','And ,the said Fowler Manufacturing Company further agrees that, should it, from any cause, cease to exist, or fail for any unreasonable length of time, on account of its own indifference or neglect, to manufacture the boilers and machinery covered by the patents of said l!'owler, this contract shall cease, and be null and void, and said patents revert to said lrowler, his heirs or assigns; or should the said company sell or assign its interest in the property and assets of the same without the consent of said Fowler, then all the right, title, and interest in said patents shall revert to him, his heirs or assigns, as aforesaid. This contract shall be in force and take effect when approved by the directors, countersigned by the president and secretary of the company and A. H. Fowler, and ratified and confirmed by the stockholders."
This agreement was duly signed by all the parties, and ratified and confirmed by the directors and stockholders of the Fowler Manufacturing Company. On the 20th of September, 1881, in compliance with this agreement, the patentee made an assignment to the Fowler Manufacturing Company. This assignment, though absolute on its face, the complainants claim was in harmony with the agreement to convey made in April preceding, and that it was made subject to the provisions of the April agreement, to revert to the patentee in case the company ,ceased to exist, or, on account of its failure, for any unreasonable length of time, on account of its own indifference or neglect, to manufacture the boilers covered by the patent. The complainants further claim title through a deed from Fowler to J. W. Latimer, assigning the forme:c's interest in the contract of April, 1881, with the rights and reversions thereunder, to the said Latimer, together with a deed of assignment dated September, 1882, from Latimer to Travers, Davis & Flory, and later, in March, 1895, by deeds from Latimer, Flory, Davis, and the administrator of Travers, assigning the patent to the Pierpoint Boiler Company, and by deed of assignment dated March 30, 1895, from Fowler to the Pierpoint Boiler Company. The complainant further offers, as a chain in its title, a decree from the court of common pleas of Licking county, Ohio, at its May term, 1885, decreeing the dissolution of the Fowler Manufacturing Company, and appointing a receiver, followed by proof that at that time said company had ceased to do any business, and had thus broken the terms of the agreement of April, 1881, so that the title reverted to Fowler. The defendants' objections to the complainant's title are:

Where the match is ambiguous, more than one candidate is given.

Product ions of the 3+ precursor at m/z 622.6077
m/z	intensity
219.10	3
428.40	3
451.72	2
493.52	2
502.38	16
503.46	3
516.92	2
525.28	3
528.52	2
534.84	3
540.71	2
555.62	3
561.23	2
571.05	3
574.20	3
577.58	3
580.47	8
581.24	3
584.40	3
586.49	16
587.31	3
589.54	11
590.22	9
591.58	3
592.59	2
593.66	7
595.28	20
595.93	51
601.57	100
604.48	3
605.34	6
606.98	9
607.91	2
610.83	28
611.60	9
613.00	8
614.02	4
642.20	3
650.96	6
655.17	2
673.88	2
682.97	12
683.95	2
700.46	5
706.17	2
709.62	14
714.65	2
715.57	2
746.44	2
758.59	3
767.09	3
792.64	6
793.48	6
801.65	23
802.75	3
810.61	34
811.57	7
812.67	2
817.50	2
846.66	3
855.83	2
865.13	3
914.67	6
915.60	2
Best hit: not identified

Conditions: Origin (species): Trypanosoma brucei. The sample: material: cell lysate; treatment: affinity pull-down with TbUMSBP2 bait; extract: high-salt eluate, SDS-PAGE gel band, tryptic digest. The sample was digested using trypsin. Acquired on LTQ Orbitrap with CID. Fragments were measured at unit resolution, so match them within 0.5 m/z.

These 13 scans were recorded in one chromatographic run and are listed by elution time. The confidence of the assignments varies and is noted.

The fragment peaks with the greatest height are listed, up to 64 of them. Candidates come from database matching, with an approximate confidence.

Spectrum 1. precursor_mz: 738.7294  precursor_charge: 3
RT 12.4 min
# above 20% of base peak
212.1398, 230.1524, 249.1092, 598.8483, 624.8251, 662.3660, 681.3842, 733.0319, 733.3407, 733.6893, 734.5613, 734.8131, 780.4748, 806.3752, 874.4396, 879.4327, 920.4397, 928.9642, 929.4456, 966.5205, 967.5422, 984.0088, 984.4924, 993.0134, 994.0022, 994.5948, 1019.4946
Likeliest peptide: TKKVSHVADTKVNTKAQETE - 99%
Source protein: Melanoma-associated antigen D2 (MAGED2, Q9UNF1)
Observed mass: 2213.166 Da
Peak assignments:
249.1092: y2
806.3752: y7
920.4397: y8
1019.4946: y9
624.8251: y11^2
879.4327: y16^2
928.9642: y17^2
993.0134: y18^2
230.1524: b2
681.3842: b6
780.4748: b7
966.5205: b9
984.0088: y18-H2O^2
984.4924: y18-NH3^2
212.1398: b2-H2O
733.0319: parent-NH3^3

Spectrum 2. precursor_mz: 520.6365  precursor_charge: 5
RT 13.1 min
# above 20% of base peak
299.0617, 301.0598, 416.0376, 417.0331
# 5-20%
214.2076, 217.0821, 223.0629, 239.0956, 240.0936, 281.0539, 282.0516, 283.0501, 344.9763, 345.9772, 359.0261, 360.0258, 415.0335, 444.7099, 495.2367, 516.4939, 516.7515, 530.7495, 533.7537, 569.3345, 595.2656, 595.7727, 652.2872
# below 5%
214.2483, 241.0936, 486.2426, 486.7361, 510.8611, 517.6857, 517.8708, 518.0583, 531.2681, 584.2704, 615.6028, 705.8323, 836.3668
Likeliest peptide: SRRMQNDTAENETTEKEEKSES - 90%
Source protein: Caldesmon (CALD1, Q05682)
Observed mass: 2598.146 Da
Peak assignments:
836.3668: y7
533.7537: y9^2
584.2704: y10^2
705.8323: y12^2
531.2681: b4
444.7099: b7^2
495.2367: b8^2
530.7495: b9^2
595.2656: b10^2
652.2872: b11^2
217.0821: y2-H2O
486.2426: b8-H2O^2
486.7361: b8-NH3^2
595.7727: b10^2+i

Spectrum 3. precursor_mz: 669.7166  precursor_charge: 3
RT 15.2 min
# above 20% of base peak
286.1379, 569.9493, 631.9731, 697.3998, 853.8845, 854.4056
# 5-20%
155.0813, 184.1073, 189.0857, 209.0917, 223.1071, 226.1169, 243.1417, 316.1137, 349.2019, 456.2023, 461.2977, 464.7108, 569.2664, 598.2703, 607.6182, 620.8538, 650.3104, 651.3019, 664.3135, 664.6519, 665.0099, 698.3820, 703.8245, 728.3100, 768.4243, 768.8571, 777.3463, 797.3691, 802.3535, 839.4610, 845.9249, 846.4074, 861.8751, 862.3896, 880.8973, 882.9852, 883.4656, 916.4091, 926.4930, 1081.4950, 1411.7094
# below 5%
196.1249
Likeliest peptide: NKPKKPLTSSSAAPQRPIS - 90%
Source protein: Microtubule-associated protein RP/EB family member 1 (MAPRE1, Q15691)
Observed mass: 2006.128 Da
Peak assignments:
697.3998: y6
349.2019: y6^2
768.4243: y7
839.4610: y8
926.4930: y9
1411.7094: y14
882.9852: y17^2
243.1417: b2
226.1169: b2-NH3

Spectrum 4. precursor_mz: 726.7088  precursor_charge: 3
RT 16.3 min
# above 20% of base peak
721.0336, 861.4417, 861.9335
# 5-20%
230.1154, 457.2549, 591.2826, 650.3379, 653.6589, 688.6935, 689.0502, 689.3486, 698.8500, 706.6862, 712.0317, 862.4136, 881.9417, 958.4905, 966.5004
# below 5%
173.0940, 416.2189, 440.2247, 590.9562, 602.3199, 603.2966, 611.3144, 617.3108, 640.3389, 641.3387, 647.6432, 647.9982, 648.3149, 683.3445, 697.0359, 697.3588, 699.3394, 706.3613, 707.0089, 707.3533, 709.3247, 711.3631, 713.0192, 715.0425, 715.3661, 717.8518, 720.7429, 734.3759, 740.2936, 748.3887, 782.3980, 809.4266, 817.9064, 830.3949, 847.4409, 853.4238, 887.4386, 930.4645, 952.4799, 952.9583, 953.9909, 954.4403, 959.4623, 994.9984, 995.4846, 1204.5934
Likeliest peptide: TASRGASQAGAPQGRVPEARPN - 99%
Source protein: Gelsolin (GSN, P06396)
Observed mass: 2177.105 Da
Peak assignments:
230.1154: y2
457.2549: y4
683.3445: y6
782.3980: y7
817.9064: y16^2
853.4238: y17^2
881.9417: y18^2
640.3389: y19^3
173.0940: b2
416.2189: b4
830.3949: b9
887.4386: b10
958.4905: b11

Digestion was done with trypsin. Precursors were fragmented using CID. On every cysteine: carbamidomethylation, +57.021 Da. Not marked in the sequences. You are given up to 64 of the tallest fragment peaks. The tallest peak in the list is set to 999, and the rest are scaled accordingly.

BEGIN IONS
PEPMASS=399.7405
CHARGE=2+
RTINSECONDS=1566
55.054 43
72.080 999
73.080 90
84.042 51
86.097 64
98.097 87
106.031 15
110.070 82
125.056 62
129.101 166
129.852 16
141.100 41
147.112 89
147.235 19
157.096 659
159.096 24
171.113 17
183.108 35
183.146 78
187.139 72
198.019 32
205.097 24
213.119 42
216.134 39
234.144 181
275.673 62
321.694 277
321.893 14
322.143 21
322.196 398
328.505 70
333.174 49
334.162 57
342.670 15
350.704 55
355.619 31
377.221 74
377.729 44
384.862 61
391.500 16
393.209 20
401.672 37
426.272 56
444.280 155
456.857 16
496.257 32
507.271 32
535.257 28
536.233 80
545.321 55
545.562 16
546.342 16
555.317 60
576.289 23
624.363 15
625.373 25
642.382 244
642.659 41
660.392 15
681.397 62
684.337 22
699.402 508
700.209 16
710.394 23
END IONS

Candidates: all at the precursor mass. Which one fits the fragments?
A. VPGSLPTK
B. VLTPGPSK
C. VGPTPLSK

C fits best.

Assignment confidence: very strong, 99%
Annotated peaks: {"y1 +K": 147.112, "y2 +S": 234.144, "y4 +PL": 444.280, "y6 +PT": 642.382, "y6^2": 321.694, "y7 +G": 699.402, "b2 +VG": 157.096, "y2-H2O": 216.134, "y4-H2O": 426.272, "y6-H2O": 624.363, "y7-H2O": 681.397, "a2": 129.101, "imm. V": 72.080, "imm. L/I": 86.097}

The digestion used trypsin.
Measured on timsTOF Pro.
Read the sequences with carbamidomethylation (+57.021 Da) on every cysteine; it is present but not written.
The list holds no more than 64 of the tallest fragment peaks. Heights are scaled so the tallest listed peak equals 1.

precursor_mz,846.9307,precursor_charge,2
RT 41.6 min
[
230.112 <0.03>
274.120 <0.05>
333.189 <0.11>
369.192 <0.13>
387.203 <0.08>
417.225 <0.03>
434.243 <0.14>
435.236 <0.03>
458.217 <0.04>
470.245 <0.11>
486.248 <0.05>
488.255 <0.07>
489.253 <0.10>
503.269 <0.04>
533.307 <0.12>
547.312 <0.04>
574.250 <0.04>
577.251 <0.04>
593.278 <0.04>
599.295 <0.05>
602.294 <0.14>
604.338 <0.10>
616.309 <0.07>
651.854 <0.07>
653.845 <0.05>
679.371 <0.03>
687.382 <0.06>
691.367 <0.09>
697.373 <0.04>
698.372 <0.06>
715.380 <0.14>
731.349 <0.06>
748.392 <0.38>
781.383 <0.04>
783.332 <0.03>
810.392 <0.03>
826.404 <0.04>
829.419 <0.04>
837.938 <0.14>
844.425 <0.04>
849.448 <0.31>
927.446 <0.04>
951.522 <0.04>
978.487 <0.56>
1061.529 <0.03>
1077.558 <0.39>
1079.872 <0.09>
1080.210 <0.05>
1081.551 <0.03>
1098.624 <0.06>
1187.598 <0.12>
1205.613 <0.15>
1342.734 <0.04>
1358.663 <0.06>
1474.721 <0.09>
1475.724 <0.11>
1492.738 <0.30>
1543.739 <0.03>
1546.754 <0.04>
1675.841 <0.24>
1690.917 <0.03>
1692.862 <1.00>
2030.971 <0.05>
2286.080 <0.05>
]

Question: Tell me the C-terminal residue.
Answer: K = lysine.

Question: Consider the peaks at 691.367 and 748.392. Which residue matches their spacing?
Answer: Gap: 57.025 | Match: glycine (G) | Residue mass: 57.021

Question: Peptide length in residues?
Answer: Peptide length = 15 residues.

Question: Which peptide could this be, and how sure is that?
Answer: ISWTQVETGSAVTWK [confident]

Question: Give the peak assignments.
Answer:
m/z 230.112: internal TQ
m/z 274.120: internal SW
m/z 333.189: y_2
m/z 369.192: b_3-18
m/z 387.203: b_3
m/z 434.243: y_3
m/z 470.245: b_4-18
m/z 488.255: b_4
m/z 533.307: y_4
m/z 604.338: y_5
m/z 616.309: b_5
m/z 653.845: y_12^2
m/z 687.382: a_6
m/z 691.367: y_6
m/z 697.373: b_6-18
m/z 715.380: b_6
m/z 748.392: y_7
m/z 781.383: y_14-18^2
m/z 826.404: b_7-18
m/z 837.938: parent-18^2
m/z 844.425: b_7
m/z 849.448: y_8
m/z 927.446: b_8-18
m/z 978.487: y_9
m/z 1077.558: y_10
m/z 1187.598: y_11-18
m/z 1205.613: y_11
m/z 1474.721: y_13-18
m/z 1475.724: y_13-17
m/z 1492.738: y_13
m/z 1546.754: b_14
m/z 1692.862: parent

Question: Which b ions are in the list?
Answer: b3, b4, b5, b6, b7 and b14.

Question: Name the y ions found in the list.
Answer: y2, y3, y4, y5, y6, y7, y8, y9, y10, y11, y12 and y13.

"First, that the condition and agreement of April, 1881, were abrogated by the subsequent absolute assignment of September, 1881, from Fowler to the Fowler Manufacturing Company, and therefore that no reversion of title under any circumstances could take place; second, that the condition of the agreement of April, 1881, was not ratified by the stockholders, and is. therefore, incomplete; third, that the Fowler Manufacturing Company has not ceased to exist, because the decree of 1885, which decreed its dissolution, was set aside in the autumn of 1895; fourth, that the ceasing to manufacture
PIERPOINT BOILER 00. fl. PENN IRON 01: COA.L 00.
the patented boilers was not due to the indifference or neglect ot the Fowler Manufacturing Con.pany, and therefore that breach of the condition hali! not occurred; fifth, that the complainants are estopped by a prior decree to deny the title of the Fowler Manufacturing Company."